We had the opportunity to travel to Cuba in the winter of 2000. I was inspired to paint this series based on the feelings I received from meeting artists, exploring Havana’s International Art Biennial, discovering the coutryside and convening with a Santaria Priest. The layers of history, emotion and social relationships are complex. There is a great deal of pride and frustration both. The portrayed figures come from photographs I took through Havana’s main cemetery. For me, the series of white stone angels and portraits of the Virgin Mary were charged with a similar range of emotions I felt while meandering through the various urban neighborhoods and landscapes there. There is a great deal of loss held by community members yet they continue to hold strong to the qualities that define them as uniquely Cuban.

The works were created with a blowtorch. I burned layers of collaged materials then painted the portraits of the cold marble figures atop of the charred works. At this time in my creative evolution, I was exploring ways of conveying resilience in the face of seemingly insurmountable challenges. I remember a particular conversation with a group of musicians in Pinar del Rio about how my process integrated destruction into the textual layers of a work. I had shown them a series of works from Cambodia, where I had portrayed icons from Angkor Wat atop layers of wood I had torn up with a shotgun. They questioned the order in which the works were made, asking if I was mutilating these figures in an aggressive way. I told them than no, indeed I was not. The figures grew as representations of an enlightened state out of the fields that were pieced together from the violent process of literally tearing it up with a shotgun. The conversation made me acutely aware of how process contributed to the meaning inherit in this kind of work.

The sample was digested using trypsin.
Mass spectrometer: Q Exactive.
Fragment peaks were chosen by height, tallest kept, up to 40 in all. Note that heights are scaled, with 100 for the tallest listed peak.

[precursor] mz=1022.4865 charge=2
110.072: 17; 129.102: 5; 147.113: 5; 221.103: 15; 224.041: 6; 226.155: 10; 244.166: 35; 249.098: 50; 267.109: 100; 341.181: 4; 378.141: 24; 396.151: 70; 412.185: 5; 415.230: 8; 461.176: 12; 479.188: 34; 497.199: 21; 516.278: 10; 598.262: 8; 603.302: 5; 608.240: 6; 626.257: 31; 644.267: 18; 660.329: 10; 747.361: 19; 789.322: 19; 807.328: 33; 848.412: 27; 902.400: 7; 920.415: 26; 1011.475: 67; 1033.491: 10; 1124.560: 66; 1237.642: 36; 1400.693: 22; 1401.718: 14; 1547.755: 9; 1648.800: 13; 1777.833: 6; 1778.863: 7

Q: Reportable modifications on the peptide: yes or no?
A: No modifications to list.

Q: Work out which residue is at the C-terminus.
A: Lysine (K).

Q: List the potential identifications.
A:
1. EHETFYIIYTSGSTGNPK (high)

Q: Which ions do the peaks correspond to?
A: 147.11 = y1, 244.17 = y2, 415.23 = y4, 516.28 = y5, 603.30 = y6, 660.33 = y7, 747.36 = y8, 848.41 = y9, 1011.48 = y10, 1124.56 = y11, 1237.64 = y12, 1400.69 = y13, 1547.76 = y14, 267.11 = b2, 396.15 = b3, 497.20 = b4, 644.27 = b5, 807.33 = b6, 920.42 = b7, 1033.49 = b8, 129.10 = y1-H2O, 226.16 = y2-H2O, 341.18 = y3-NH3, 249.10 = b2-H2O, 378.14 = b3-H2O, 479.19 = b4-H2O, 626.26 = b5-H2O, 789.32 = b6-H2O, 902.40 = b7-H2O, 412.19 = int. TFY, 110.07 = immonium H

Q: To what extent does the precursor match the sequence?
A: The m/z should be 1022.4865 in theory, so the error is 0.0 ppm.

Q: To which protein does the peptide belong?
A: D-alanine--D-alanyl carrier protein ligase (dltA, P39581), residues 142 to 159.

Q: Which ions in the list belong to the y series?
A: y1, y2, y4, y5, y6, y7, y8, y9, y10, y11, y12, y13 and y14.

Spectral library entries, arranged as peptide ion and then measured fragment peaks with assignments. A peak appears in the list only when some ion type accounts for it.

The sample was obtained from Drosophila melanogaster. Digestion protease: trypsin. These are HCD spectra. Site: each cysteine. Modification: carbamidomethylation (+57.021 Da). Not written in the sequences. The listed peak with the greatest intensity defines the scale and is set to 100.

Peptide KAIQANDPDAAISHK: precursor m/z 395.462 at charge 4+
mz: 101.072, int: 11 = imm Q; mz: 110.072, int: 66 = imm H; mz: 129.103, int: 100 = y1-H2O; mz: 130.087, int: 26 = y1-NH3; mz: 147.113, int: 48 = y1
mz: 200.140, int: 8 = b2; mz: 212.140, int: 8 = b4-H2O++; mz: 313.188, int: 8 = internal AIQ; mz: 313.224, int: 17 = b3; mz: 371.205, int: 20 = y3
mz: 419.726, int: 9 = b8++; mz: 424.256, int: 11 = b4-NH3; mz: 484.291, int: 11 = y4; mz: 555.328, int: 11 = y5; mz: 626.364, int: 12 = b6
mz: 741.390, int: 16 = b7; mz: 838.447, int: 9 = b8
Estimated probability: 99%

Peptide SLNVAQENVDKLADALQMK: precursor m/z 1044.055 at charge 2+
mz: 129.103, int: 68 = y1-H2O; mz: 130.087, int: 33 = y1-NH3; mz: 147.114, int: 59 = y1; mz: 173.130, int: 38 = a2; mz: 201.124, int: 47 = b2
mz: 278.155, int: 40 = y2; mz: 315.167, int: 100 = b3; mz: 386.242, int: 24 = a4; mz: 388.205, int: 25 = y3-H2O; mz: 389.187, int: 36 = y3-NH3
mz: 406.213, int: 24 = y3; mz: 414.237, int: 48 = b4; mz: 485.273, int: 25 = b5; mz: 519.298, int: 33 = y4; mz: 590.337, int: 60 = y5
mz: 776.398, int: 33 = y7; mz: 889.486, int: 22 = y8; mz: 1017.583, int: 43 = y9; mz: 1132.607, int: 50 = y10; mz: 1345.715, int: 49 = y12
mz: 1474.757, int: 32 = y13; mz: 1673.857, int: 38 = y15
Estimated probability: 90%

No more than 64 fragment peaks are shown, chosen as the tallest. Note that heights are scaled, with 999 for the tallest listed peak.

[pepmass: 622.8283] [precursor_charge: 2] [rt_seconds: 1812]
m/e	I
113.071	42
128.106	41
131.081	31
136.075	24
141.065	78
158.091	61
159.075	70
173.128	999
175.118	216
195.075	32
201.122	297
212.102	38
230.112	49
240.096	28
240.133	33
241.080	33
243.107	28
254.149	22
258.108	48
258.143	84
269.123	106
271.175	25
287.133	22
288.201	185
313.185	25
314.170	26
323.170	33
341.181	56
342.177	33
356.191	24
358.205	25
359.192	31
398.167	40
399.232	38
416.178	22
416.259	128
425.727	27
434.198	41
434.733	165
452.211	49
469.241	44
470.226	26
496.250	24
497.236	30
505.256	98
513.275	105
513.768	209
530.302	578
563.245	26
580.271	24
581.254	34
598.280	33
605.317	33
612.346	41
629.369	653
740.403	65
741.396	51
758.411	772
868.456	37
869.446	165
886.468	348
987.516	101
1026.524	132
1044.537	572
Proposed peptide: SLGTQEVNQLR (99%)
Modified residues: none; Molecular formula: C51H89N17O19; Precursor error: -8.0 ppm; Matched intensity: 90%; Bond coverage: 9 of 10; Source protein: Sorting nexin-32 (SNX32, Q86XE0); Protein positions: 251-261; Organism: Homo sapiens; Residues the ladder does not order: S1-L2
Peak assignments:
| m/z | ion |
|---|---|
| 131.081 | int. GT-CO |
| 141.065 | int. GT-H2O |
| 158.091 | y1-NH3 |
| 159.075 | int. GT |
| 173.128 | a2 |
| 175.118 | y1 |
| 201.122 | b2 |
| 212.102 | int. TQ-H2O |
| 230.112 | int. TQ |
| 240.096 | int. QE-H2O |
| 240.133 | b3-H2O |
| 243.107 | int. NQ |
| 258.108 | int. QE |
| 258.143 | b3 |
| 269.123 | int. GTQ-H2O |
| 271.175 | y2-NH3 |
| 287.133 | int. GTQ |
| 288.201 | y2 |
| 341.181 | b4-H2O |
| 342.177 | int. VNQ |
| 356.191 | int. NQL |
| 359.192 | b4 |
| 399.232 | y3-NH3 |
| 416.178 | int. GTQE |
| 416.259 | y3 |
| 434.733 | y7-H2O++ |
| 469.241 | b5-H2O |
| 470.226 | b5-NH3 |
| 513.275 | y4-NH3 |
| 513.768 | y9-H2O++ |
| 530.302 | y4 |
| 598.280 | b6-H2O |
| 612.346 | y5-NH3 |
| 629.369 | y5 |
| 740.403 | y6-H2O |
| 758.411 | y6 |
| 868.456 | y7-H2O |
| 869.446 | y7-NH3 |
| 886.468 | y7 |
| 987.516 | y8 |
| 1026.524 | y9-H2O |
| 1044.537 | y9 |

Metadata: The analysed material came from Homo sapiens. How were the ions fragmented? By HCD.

Cuban Angel painting by Lee Lee
Cuban Angel painting by Lee Lee
Cuban Angel painting by Lee Lee
Cuban Angel painting by Lee Lee
Cuban Angel painting by Lee Lee
Cuban Angel painting by Lee Lee
Cuban Angel painting by Lee Lee
Cuban Angel painting by Lee Lee
Cuban Angel painting by Lee Lee
Cuban Angel painting by Lee Lee